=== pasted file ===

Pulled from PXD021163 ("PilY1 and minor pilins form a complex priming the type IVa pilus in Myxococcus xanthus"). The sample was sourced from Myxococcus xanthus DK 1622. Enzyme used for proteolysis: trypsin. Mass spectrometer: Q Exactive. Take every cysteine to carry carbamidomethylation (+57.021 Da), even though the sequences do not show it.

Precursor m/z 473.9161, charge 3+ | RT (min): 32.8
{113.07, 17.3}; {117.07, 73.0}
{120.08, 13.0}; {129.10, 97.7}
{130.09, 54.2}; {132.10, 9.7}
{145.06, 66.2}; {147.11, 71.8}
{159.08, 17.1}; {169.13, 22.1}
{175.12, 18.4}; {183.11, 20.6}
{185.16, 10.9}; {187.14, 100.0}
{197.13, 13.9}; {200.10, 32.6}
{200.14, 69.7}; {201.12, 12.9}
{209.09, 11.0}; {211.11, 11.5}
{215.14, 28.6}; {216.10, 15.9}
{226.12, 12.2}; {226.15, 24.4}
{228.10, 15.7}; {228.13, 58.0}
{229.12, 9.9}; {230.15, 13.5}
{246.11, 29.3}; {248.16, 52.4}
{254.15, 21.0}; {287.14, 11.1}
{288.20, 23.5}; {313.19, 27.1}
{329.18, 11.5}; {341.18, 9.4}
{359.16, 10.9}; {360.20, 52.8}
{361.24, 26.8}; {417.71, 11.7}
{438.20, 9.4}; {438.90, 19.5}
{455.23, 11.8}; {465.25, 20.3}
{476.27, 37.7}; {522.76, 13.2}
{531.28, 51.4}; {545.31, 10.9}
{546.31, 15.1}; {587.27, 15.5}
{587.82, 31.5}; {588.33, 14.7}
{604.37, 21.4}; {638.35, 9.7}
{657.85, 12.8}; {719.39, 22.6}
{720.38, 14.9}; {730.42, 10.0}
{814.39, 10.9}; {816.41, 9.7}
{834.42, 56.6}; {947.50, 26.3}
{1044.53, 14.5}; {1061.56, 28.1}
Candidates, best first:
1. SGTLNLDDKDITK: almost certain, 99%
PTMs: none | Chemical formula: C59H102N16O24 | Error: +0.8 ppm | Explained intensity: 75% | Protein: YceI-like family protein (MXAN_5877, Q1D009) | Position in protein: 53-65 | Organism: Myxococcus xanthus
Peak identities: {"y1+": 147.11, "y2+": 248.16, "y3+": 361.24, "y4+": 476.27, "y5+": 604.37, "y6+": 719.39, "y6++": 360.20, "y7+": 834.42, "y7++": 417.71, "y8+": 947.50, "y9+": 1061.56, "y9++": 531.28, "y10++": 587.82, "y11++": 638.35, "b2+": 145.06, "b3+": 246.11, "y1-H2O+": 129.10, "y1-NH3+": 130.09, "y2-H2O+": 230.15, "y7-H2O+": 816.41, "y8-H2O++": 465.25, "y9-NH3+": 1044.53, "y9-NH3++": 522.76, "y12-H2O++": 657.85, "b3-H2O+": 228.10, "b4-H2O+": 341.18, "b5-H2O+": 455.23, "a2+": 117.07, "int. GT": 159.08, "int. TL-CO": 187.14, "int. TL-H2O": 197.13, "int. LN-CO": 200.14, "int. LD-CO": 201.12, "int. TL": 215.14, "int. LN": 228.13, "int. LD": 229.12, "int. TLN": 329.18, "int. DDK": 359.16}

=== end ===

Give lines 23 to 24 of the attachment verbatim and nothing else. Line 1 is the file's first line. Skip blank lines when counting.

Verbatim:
{438.20, 9.4}; {438.90, 19.5}
{455.23, 11.8}; {465.25, 20.3}